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peewee69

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  1. This is probably one of the safest bets to make given the nature of human behaviour
  2. All of your comments are true about all the other absurdity from last man on earth, but despite it all it was the nose first reentry that I found just too stupid not to mention. How could the entire team of X number of people never have seen a capsule reentry? Surely someone at some point could have said "errr, guys, I think capsules enter bottom first". Any maths whizzes out there wanna calculate the odds of putting, say for example, 10 people in a room together and NONE of them are aware of such a basic fact? Surely you'd have better odds of winning the lotto?!
  3. I know it's not sci-fi, but I have just watched an episode of The Last Man on Earth where a crew capsule re-enters nose first! Such a basic flaw, how did nobody on the production team not know?
  4. In terms of financial returns from Starship development, surely space mining ops are more feasible now? How much mined material could SpaceX land back here on Earth?
  5. I've been building lots of very specific function craft, which results in lots of rendezvous & docking manoeuvres. And lots of vehicles everywhere which is becoming a bit of a headache!
  6. I cannot decide if the better strategy for a career game is to design missions for single-use, or to build infrastructure & re-use as much as possible? How do you play?
  7. Really great story for you fans of autobrake; https://www.dailymail.co.uk/news/article-8012215/amp/Tesla-Model-X-automatic-brakes-stopped-two-families-crushed-tree-Storm-Dennis.html
  8. In the new "Lost in Space" on Netflix, in the first episode during the scene with the ship crashing, the computers display a distance to impact in meters, but the computers voice reads out in feet, both of which have the same numerical value. Not exactly scientifically inaccurate, but an error which caused me to not bother watching it anymore...
  9. Actually, this only applied to the distance between the first and second satellites due to a slight launch timing error of about 10 days. Given that your maths calculates the travel time around Kerbol of 0.57° per day, then this should lead to an error of about 5.7° degrees, which should make up the difference between your calculated value of 24° and the measured value of 30°. When the 3rd satellite arrived into it's designated orbit, it was indeed about 24° from the 2nd. Thanks so much for the reply, I can now sleep at night! This is what I usually do for local satellites. However, I didn't much like the thought of doing this for the deep space satellites as it would involve waiting for many years before the constellation was fully operable, and I have a contract which will need the deep space coms up and running in no more than 4 years.
  10. I want to design a "one ship fits all" rescue craft that is capable of dragging the whole stranded crew capsule back down to Kerbal for a safe recovery. My question is this; what types of crew pods am I likely to encounter? Do all crew pods spawn, or is it just a select few? And if so, which ones?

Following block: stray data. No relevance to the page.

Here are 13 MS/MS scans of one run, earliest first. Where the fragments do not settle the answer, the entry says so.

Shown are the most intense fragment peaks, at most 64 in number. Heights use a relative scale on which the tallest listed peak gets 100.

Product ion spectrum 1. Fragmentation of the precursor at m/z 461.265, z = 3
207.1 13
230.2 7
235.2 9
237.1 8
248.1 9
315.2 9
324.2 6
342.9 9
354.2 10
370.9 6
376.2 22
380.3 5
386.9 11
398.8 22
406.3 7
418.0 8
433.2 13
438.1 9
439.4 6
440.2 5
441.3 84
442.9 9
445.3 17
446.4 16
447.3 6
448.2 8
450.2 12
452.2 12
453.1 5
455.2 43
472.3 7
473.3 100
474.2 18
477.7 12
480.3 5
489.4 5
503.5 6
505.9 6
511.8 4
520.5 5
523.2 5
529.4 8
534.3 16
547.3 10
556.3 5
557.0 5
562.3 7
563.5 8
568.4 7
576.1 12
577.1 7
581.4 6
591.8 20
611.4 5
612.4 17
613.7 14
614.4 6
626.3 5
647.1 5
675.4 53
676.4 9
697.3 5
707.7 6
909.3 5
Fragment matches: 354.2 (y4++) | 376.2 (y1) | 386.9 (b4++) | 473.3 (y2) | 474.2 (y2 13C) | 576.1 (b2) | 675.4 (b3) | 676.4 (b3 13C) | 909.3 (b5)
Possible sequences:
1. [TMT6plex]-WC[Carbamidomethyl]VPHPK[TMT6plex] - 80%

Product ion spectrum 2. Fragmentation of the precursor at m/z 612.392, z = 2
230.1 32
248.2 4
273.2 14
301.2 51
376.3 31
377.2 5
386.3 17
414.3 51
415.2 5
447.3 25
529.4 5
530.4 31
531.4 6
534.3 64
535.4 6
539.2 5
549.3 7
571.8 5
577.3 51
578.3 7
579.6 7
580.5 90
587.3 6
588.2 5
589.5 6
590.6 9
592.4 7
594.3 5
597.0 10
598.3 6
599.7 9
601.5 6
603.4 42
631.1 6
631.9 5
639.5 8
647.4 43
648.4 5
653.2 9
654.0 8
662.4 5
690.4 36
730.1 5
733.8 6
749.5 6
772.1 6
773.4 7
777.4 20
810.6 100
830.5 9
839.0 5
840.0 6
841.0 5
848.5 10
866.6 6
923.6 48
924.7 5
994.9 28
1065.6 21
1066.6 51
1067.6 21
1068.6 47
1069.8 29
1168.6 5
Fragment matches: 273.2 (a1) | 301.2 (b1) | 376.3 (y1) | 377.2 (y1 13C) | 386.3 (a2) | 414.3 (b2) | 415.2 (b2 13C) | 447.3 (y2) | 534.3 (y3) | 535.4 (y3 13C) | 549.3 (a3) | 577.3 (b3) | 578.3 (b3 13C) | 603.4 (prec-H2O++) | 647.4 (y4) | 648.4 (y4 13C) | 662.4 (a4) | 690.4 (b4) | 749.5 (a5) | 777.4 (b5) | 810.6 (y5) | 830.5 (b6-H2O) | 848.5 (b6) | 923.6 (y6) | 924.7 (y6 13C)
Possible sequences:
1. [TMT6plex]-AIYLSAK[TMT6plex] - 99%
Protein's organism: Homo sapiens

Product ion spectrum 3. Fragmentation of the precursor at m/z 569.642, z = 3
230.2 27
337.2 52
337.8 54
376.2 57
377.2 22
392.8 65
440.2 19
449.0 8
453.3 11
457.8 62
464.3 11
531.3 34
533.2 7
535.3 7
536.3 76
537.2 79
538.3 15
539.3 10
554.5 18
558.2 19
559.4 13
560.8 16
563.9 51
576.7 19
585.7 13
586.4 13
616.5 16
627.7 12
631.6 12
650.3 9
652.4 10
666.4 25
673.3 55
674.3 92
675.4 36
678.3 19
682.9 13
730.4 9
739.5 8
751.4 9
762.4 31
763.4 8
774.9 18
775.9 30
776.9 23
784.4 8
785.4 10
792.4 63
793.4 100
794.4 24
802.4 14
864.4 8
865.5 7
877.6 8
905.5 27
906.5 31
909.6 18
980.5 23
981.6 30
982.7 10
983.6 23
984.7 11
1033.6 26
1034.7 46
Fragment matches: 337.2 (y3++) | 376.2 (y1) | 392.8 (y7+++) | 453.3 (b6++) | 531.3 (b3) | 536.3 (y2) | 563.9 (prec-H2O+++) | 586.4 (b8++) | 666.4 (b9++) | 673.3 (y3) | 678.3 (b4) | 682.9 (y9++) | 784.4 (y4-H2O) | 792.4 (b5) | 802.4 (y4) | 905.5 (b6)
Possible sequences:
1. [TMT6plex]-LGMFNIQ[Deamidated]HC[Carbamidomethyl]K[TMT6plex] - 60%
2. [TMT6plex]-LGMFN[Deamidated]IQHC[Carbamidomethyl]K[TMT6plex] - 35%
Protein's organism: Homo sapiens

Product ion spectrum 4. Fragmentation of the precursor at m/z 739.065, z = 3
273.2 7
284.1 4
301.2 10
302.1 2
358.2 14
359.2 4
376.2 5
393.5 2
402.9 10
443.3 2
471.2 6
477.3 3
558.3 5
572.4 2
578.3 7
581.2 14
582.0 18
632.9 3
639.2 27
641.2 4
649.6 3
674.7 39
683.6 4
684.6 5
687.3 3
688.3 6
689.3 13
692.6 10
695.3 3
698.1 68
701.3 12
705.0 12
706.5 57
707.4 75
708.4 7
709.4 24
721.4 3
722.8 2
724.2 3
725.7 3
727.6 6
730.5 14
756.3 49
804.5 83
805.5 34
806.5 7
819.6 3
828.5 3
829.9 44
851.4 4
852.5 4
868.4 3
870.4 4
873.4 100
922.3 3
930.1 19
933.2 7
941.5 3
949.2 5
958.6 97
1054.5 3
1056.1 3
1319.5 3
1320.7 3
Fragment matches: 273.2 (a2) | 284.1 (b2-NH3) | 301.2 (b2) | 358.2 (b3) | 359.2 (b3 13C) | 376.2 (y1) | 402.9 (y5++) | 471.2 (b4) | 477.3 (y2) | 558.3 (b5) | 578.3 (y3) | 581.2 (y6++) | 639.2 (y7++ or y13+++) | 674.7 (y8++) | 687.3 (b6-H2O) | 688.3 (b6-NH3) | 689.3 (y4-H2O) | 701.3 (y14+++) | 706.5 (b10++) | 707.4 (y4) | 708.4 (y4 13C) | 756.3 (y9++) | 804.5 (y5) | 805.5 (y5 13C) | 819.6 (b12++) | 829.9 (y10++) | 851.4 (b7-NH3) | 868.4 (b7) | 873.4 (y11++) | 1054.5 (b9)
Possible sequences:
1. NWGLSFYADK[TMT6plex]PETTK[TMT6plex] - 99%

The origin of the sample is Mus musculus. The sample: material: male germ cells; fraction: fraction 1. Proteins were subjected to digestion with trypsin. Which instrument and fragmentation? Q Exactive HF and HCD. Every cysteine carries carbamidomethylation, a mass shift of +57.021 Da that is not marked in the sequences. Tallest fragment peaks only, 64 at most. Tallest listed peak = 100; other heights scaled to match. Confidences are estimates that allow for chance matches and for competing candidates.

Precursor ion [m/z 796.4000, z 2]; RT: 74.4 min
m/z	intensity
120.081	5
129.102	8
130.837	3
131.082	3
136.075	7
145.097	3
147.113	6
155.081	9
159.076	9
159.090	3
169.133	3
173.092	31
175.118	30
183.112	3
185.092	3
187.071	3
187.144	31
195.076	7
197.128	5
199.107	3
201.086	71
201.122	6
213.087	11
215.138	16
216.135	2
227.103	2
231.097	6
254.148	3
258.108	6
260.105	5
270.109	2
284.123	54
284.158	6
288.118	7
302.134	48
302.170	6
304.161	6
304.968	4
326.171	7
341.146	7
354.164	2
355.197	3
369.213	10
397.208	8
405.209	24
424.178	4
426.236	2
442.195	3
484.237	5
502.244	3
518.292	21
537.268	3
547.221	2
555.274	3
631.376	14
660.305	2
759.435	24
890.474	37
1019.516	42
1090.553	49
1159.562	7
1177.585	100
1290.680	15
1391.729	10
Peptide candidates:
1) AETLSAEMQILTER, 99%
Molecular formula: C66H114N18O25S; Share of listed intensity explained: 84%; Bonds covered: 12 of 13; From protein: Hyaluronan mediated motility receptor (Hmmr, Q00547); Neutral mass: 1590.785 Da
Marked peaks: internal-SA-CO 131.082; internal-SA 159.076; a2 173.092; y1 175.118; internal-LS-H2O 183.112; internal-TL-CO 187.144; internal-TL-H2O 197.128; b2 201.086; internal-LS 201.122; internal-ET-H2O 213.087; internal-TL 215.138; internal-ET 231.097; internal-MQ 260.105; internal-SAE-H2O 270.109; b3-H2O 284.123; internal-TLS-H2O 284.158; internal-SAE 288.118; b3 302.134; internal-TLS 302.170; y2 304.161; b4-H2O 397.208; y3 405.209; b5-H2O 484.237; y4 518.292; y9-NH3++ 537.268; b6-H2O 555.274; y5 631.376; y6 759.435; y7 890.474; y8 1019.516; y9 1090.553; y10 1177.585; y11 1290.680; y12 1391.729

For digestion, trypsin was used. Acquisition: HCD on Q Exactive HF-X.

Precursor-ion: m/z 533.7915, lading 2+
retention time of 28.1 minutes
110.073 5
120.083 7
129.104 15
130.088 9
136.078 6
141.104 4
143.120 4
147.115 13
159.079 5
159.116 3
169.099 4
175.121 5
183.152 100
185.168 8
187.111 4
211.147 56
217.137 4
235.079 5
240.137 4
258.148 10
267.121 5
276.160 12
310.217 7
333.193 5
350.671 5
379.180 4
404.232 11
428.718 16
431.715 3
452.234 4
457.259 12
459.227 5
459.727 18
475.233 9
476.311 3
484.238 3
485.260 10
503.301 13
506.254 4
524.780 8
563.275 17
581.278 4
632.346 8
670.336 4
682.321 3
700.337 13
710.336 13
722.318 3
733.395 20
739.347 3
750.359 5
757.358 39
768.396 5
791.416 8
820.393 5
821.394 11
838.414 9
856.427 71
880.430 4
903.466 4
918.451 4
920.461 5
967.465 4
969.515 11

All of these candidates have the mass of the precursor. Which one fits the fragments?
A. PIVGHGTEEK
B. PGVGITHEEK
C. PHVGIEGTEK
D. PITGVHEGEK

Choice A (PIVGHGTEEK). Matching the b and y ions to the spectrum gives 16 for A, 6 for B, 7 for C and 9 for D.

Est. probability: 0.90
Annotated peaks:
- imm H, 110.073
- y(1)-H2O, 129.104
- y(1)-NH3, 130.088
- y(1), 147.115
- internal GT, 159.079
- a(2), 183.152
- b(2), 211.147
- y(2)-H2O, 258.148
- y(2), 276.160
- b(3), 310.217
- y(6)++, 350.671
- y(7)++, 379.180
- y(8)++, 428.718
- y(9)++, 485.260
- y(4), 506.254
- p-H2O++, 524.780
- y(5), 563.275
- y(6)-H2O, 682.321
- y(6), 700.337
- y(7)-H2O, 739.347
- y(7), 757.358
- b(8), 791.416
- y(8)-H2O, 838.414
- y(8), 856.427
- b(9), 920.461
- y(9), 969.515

11. I wanted a deep space relay network and so went through various calculations, working out that I would need a constellation of 5 relays in a circular 17.7 Gm Solar orbit. So I decided that the best way to get them to their appropriate orbit would be to launch them 1 at a time in intervals equal to 1/5 of Kerbin's orbital period. I calculated this to be aprox every 85 days (given that it take 426 days to orbit Kerbol). As long as I followed the same trajectories for each launch, they should all end up at aprox 72° apart from one another, right? WRONG! Instead, they have ended up at about half the intended distance to one another (around 30° or so). Why?
  12. I know, I know; we haven't even got EP1 yet, (but I am looking forward to it!). I have been thinking a lot about what I would like to see for the next expansion pack and wanted to share my ideas and invite you all to share yours! My idea; KSP: The Search For Life I would like a more substantiated reason to do science, other than just unlocking new parts. I would like the data to actually mean something, be useful in some way. So, in The Search For Life, you would take various measurements in the Kerbol system looking for that "sweet spot" where life may exist. The goal (finally! an end-game to KSP!) is to prove extrakerbestrial life in the fastest time possible, posting your results to an online leader board. This would have to happen in a randomly generated system of planets and moons, which would have to be discovered by telescopes first before any missions could be sent there. Perhaps one of the bodies could even host intelligent life and a Kerbal would have to be sent there to make first contact. What are your idea's?
  13. I think then it must be a bug. Interestingly, my RoverMate on my surface rover also doesn't detect an anomaly while parked right next to one, despite having 100% detection rate!
  14. I think that DNS 1 should be enough to cover Kerbin's SOI. If you are using basic antenna's, you must have them deployed to work.
  15. Yes, but the RoverMate only works within 10km (I think). I did make my first anomaly hunter with this core, but it found nothing in a 75km polar orbit. Not sure why I didn't use the MK2, but probably because the FOV was too low. Does the probe permanently forget the anomaly after detecting it the first time? Or will an anomaly be put back into the randomised detection pool again? I find it difficult to believe that in the first few hours of searching it was detecting several anomalies, but now it doesn't detect anything over the course of 3 days!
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